Kudos to the Social Media Breakfast-Madison team for pulling in a top-notch speaker for this month’s event, Scott Monty, global head of social media for Ford Motor. I greatly enjoyed learning from this down-to-earth and personable professional.
Nothing Is More Important Than Trust
Monty began his presentation by discussing trends from the Edelman Trust Barometer, a survey that measures consumer attitudes. He says, “Trust in corporations is declining. It’s sliding every year. Trust in government is down. Trust of businesses is down. Whom do people trust? Experts, analysts, people who are independent, in some instances the media, but also someone who is like them—family, friends, coworkers, someone who is part of your network. Ford believes that nothing is more important than trust, and businesses that lose it will themselves lose.”
Monty followed up his discussion of trust with “another challenge marketers face, ‘attention deficit disorder’…How do we break through? With 3,000-3,500 brand messages vying for our limited attention, Ford mixes things up and takes the time to understand.”
“When I started with Ford in 2008, before the ‘carpocalypse,’ the company was struggling at the bottom of the domestics. But I saw the potential for an upswing.” Monty cites a factor that differentiates his company, “Ford has always been associated with its founder, Henry Ford. And that face of Ford still comes through today.”
Monty shared a 1925 advertisement by Ford entitled, Opening the Highways to All Mankind, which also served as the title of his presentation. The copy from the nearly ninety-year-old ad expressed concepts that seemed modern, such as vertical integration, but also contained visionary ideals, such as giving back to the communities that Ford served and making the automobile affordable for those who were not rich. Monty notes that “in 1914, Henry Ford doubled the wages of his workers and cut the workday from nine hours to the eight hours we are familiar with today, making transportation possible for the very class of workers who built these cars.”
“Today our definitions have broadened, but affordability is still at the heart of our mission: affordable fuel economy, affordable technology. Ford’s SYNC technology can be purchased for as little as $200 and fuel economy exceeds 100 miles per gallon in some of our electric hybrids.” Ford’s current chairman, Bill Ford, doesn’t even describe Ford as a car company or even as being in the transportation business. He says, “Ford is a green, global, high-tech company that is improving people’s lives.”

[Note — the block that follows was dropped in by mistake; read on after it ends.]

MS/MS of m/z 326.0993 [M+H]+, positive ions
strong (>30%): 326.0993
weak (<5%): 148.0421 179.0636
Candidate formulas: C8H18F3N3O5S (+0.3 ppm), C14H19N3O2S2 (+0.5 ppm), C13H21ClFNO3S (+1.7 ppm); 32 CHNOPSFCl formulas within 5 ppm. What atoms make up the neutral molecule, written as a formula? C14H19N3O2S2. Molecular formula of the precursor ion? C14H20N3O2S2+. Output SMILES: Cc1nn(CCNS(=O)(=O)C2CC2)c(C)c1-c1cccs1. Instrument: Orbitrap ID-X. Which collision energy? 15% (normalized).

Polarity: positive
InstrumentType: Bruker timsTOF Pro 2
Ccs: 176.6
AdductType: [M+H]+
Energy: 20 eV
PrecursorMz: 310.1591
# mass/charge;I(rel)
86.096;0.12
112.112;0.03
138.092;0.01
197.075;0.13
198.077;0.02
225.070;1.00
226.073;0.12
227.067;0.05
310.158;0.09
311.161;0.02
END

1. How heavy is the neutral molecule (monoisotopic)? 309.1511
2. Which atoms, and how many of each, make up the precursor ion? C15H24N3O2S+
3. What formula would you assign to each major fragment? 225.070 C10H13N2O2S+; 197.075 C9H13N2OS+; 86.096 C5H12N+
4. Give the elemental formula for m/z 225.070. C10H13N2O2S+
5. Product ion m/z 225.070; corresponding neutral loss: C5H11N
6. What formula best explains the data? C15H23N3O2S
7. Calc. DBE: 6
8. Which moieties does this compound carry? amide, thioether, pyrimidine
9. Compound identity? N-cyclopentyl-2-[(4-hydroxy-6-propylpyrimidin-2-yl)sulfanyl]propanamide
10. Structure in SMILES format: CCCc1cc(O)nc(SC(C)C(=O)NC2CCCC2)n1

Ford’s Social Media Philosophy
Monty warns marketers to fix products before using social media marketing. “Otherwise,” he cautions, “all people will do is talk about your lousy products or service. Fix the root of the problem first.”
Monty says the social media philosophy of Ford can be captured by paraphrasing quotes from Woody Allen and Yogi Berra. Allen says, “90% of life is just showing up,” and Monty believes it’s the same with social media. “If your business is represented in social media, there is great opportunity to differentiate from the competition.” He shared the social feedback of one customer who said, “Is there anyone else here?”
The Yogi Berra quote referenced by Monty was, “A nickel ain’t worth a dime anymore,” and in a humorous contrast to the 90% figure he had just cited, Monty added, “It’s the other half that’s hard.”
Elbow Grease versus Polish
When I turned 16, my dad bought me my first car, a red Ford Galaxy 500 with nearly 100,000 miles on it. It wasn’t much to look at, but I loved that car. I didn’t have car polish, but I found with a towel and some elbow grease I could spiff up the paint job. This parallel came back to me as I discussed Ford’s strategy over dinner with Monty the night before his speech.
“How do you balance the raw, uncontrollable nature of social conversation in an industry where image is everything?” I asked. “We don’t edit anything,” he responded. “But if you let 100 people shoot a video, someone will come up with something extraordinary. We cherry-pick the best and share it.” In not changing social content, Ford is able to maintain authenticity, while savvy selection and packaging add a little polish to the presentation. Check out the badges on Ford Social and its more than 50 specialized Facebook pages to see how the company deepens connections and refines the value of its content by grouping individuals with similar interests, listening and integrating relevant articles, real customer stories and feedback into its design, tone, language, and product development processes—all in a pretty slick, but genuine, social package.
By narrowing its focus and catering to multiple audiences, Ford has accumulated more than 6.5 million “likes.” An odometer on its main Facebook page keeps a rolling count. Monty says the Ford Mustang Facebook page is its most popular, with other favorites including “reveals,” pages about new product launches, Ford Trucks and Ford Warriors in Pink, representing Ford’s ongoing commitment to the Susan G. Komen Breast Cancer Foundation, with donations totaling more than $115 million. “The content desired by the Trucks audience is much different from Hybrids,” he continues. “We listen, pay attention, then jump into the conversation using their language. No one wants to hear jargon or marketing speak.”
Monty’s team uses social sign-ups and engagement to conduct before-and after research to measure the impact of their efforts. “Email is still quite relevant for us,” he adds.
Check out the following case studies to get an idea of the innovation and measurable success of their efforts.
Case Study #1: The Ford Fiesta Movement
Mission:Take a car made popular in Europe and generate interest, education and intent to purchase among a young audience in the United States one year before product launch.
Strategy: Give 100 socially vibrant drivers representing the geographic and demographic profile a Fiesta, let them drive it for six months and share their unique experiences.